By Rodrigo Campos
NEW YORK (Reuters) – Stocks edged up on Wall Street on Wednesday, not enough to lift a global equities index, while crude futures hit a week high after a smaller-than-expected build in U.S. inventories.
The euro slipped after Reuters reported European Central Bank policymakers are wary of making any new change to their policy message in April.
Weighing on the euro and pound, Prime Minister Theresa May formally began Britain’s divorce from the European Union, a decision pitching her country into the unknown. On Tuesday, the Scottish Parliament backed a bid to hold an independence referendum that could break up the UK, adding another layer of uncertainty for investors.
Gains in the energy sector <.SPNY>, up more than 1 percent, kept the S&P 500 afloat, while none of the other ten sectors moved more than a half a percent up or down.
Wall Street rose on Tuesday, with the Dow snapping an eight-day losing streak after a jump in consumer data boosted hopes in a stronger U.S. economy. On Wednesday, contracts to buy previously owned U.S. homes jumped to a 10-month high in February.
“The big talk of the day is (Britain’s) official request to leave the EU, which we think is likely to be a counter balance for the markets for many days to come,” wrote in a note Peter Cardillo, chief market economist at First Standard Financial in New York.
“We see (U.S.) oil prices moving toward the $50 range as being the markets driving force of the day.”
The Dow Jones Industrial Average <.DJI> fell 67.89 points, or 0.33 percent, to 20,633.61, the S&P 500 <.SPX> lost 1.65 points, or 0.07 percent, to 2,356.92 and the Nasdaq Composite <.IXIC> added 5.01 points, or 0.09 percent, to 5,880.15.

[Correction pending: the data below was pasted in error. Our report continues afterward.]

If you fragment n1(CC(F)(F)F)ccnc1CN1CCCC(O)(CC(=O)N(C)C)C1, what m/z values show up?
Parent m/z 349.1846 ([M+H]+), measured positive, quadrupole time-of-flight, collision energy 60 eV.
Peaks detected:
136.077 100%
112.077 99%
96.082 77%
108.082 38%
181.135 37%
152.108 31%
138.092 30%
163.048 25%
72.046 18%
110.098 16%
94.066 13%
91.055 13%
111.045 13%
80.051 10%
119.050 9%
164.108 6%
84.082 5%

The pan-European FTSEurofirst 300 index <.FTEU3> rose 0.35 percent, while MSCI’s gauge of stocks across the globe <.MIWD00000PUS> fell 0.19 percent.
Emerging market stocks rose 0.09 percent.
Overnight, MSCI’s broadest index of Asia-Pacific shares outside Japan <.MIAPJ0000PUS> rose 0.42 percent while Japan’s Nikkei <.N225> closed up less than 0.1 percent.
GREENBACK GAINS FURTHER
The dollar index <.DXY> gained 0.37 percent with the euro down 0.55 percent to $1.0752.
Sterling hit a one-week low of 1.2378 <GBP=> earlier, and was last trading at $1.2407, down 0.33 percent.
“Sterling will be incredibly sensitive to (Brexit) negotiations and will offer a clear gauge of how things are panning out. We could see it move lower still if negotiations take a sour turn – $1.10 is feasible,” said Neil Wilson, senior markets analyst at ETX Capital.
Benchmark U.S. Treasury yields fell. The 10-year U.S. Treasury yield hit a session high at 2.427 percent, higher than Tuesday’s. Benchmark 10-year notes <US10YT=RR> last rose 6/32 in price to yield 2.3891 percent.
Oil prices rose after U.S. gasoline stockpiles dropped sharply last week, while crude inventories grew less than anticipated.
U.S. crude <CLc1> last rose 1.9 percent to $49.28 a barrel and Brent <LCOc1> traded at $52.23, up 1.8 percent on the day.
Spot gold <XAU=> rose 0.0 percent to $1,251.59 an ounce. U.S. gold futures <GCcv1> fell 0.3 percent to $1,251.30 an ounce.
(Reporting by Rodrigo Campos; Additional reporting by Dion Rabouin, David Gaffen and Gertrude Chavez-Dreyfuss; Editing by Nick Zieminski)